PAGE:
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Looking for Water on the Moon, Destroying it on the Earth

water on the moon

On 23rd August 2023, India successfully landed a spacecraft close to the south pole of the moon, to great national acclamation – having won the race with Russia who (to unacknowledged national shame) failed to do the same when their spacecraft crashed on 19th August. The point of landing at the south pole of the moon, we are told, is that it seems certain that there is water there, preserved by the icy darkness of that lunar region. And water would be essential if humans were inclined to spend any length of time resident up there. Fresh water for moon-dwellers! Hooray!

Meanwhile back on earth, just two months earlier, on 6 June, Russia (by all plausible accounts it is assumed to have been Russia) destroyed the Kakhovka Dam in Ukraine, with the total wastage of an unimaginable quantity of fresh water for earth-dwellers. That dam, holding some 35% of Ukraine’s fresh water, supplied close to one million people with water for drinking and sanitation, and for vital irrigation over a vast and massively productive area. Its destruction has not only devastated the lives and livelihoods of hundreds of thousands of humans, it has caused massive loss of habitat and biodiversity, and serious pollution of the Dnipro River, killing untold quantities of fish and aquatic creatures and other animals. It has caused virtually irreparable degradation of a whole ecosystem. It was a crime against the earth itself: ecocide.

I find it hard to think of a clearer example of the sheer lunacy of human folly than for the same people at almost the same time to be searching for fresh water on the moon (where we might never live), while intentionally destroying vast quantities of the diminishing store of the precious stuff on the earth (where we actually do live).

And that is just one spectacular act among the myriad ways in which humans are destroying the earth and its precious resources, and paying the cost in the worsening impacts of global heating and climate chaos.

And God is not pleased. In fact, the Bible makes it very clear that God is profoundly angered when humans ruin and ravage the beautiful earth he entrusted to us with its three great creational spaces in Genesis 1 and their respective fillings: the air, the waters and the dry land, all now threatened by our abuse. (And isn’t it interesting how the word “biblical” is used to describe anything awesomely vast – like floods and fires). We are not the first destructive generation of humanity, though we are certainly the worst.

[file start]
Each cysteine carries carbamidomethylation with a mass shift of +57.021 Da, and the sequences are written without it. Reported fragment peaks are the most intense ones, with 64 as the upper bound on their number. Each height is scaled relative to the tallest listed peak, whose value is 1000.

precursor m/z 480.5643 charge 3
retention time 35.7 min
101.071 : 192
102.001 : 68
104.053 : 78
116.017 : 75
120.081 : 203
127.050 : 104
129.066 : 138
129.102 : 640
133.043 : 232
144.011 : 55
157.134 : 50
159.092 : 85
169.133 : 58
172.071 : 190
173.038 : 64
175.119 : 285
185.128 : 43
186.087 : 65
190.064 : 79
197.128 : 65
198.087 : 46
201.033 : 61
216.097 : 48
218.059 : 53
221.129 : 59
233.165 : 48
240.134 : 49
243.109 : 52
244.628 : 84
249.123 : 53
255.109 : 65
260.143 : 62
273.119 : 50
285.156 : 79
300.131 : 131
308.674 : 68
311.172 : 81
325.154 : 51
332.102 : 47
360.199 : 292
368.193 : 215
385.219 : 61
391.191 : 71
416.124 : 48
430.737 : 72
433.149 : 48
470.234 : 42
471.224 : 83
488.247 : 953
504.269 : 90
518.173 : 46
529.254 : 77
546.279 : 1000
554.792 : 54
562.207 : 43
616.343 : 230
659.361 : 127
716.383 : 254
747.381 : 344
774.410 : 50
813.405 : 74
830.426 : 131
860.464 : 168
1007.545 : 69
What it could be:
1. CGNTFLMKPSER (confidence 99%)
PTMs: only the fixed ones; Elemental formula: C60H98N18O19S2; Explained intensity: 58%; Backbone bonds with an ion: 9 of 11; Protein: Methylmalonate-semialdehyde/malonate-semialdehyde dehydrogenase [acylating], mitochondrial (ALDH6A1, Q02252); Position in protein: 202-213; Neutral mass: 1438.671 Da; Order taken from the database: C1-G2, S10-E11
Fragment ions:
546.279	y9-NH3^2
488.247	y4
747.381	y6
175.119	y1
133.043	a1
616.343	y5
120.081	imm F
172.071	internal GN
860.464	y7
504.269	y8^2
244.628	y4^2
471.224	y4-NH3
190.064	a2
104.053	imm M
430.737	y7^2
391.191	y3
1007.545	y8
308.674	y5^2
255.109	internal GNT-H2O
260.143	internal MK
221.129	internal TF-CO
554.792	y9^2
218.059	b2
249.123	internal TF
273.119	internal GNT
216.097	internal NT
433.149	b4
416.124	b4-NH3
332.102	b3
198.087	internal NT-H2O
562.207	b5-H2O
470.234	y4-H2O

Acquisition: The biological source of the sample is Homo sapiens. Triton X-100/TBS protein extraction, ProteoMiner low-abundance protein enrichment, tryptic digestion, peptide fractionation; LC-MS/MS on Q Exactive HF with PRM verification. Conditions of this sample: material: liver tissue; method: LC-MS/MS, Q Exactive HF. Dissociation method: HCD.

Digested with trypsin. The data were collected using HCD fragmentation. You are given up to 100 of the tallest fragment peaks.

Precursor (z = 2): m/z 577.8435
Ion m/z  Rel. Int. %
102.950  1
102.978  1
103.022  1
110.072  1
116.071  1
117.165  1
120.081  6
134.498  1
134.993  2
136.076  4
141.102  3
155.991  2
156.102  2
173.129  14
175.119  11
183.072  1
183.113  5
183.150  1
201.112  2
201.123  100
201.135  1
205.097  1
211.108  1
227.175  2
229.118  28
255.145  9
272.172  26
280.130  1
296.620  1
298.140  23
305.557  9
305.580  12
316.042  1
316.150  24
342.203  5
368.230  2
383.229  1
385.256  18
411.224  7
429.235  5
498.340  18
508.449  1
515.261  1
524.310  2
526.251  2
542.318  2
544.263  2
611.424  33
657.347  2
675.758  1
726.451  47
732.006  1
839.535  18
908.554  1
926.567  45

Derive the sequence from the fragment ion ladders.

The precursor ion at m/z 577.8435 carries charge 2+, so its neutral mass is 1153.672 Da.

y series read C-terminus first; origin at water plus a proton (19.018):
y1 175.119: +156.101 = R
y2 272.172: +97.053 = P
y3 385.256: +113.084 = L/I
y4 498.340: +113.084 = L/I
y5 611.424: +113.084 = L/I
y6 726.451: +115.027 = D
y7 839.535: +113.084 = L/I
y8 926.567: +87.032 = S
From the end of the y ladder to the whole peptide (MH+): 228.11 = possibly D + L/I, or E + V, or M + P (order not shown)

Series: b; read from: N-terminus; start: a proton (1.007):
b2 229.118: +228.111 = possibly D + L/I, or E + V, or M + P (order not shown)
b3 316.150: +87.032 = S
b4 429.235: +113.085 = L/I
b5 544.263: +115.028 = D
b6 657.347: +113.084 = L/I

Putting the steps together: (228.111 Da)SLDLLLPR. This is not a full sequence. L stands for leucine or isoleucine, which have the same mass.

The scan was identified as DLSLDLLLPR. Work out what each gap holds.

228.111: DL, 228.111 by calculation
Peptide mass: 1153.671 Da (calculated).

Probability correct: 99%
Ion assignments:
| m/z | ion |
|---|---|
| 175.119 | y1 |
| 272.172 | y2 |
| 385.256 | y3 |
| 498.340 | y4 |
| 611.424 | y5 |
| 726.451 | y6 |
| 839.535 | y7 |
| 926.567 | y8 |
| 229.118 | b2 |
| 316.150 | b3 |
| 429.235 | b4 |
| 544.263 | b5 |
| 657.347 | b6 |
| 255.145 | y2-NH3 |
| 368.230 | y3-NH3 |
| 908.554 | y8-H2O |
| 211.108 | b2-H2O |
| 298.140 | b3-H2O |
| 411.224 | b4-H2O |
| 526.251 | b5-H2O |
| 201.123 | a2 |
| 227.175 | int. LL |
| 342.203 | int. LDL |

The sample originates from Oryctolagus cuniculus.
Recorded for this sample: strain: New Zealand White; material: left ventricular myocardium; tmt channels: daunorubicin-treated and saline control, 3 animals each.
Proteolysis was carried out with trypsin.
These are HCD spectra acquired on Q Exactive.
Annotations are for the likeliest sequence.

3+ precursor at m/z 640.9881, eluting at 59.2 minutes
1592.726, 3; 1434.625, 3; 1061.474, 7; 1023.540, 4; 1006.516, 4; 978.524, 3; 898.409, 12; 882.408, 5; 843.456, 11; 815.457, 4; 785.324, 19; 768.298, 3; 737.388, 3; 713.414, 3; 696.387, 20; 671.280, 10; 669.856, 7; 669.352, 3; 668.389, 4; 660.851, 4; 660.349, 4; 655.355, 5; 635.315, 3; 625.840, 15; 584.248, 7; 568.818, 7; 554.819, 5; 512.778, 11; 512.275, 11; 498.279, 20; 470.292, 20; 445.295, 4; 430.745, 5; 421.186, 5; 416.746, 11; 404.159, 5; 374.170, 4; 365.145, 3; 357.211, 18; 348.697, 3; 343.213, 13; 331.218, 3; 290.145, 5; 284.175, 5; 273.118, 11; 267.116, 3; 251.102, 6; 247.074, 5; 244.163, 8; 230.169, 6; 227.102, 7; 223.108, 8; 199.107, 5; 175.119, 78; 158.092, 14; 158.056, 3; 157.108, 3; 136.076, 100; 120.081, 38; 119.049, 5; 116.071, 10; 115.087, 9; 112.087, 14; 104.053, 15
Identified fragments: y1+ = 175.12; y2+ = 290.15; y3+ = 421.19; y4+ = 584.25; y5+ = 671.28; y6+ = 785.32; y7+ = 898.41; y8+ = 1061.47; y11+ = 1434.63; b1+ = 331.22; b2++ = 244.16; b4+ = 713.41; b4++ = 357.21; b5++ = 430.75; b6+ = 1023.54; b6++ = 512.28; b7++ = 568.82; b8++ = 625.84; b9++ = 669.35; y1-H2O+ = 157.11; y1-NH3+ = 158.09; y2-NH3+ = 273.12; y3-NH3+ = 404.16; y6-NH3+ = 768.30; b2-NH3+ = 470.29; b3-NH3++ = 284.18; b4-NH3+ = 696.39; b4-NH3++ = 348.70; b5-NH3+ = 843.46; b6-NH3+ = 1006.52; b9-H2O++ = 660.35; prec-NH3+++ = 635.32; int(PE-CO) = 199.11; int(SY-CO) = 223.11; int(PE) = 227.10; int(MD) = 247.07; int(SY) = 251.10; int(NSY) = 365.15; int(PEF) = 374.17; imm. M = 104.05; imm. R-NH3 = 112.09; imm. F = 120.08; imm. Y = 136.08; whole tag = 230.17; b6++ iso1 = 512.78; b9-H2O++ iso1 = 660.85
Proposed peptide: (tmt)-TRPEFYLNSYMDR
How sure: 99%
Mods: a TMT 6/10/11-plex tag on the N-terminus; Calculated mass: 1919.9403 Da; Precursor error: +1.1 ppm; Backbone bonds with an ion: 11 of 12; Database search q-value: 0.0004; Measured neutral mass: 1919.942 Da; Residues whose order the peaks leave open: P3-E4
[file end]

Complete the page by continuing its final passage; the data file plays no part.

In biblical times, as now, war was terribly destructive of the natural environment. Trees were felled in vast quantities for siege engines. Crops, orchards, olive groves and vineyards were systematically destroyed. Sometimes land would be salted to make it infertile. Wells were poisoned, flocks and herds slaughtered. God’s anger against such behaviour was particularly targeted at Babylon, so much so that the very word became not only the historical name of the actual enemy of Judah who destroyed their land, city and temple in the 6th century BC, but also a symbol of universal humanity united in enmity against God and his people – and destroying God’s earth in the process.

Destroyers of the Earth

“Babylon,” above all, is the target of God’s judgement, historically and in the eschatological future. And Babylon’s destruction of nature – the earth itself – is spelt out several times among the many dimensions of their arrogance and evil.

Habakkuk lambasts the devastating impact of Nebuchadnezzar’s wars in the region, on forests, animals, people, land and cities. (“Lebanon” stands for the felling of its great cedar trees.)

The violence done to Lebanon will overwhelm you,
as will the destruction of the beasts that
terrified them,
for the blood of man and violence to the earth,
to cities and all who dwell in them. (Hab 2:17 ESV)

Isaiah pictures the trees themselves rejoicing when the king of Babylon sinks down dead to the underworld. His fall means they will no longer be felled.

All the lands are at rest and at peace;
they break into singing.
Even the junipers and the cedars of Lebanon